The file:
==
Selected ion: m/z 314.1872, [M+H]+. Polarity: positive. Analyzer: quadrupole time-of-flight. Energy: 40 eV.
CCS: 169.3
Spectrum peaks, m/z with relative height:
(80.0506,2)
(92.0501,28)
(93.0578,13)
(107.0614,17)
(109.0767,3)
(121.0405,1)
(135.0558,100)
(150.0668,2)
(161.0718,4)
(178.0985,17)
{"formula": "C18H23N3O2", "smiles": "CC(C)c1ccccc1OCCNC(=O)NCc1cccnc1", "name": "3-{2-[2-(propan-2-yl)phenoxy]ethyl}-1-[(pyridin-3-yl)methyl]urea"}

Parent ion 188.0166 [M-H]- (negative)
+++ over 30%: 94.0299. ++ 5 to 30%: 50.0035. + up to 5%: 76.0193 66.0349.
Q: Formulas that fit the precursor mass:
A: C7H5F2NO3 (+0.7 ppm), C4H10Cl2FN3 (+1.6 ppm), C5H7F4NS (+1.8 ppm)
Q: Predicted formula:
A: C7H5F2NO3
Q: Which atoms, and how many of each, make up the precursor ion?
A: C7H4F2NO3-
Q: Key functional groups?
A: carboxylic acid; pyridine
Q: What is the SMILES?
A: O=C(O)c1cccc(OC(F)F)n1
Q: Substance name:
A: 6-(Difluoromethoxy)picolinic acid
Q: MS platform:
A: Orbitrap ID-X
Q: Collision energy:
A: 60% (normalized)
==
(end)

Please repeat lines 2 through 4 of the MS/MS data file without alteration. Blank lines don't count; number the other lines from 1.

CCS: 169.3
Spectrum peaks, m/z with relative height:
(80.0506,2)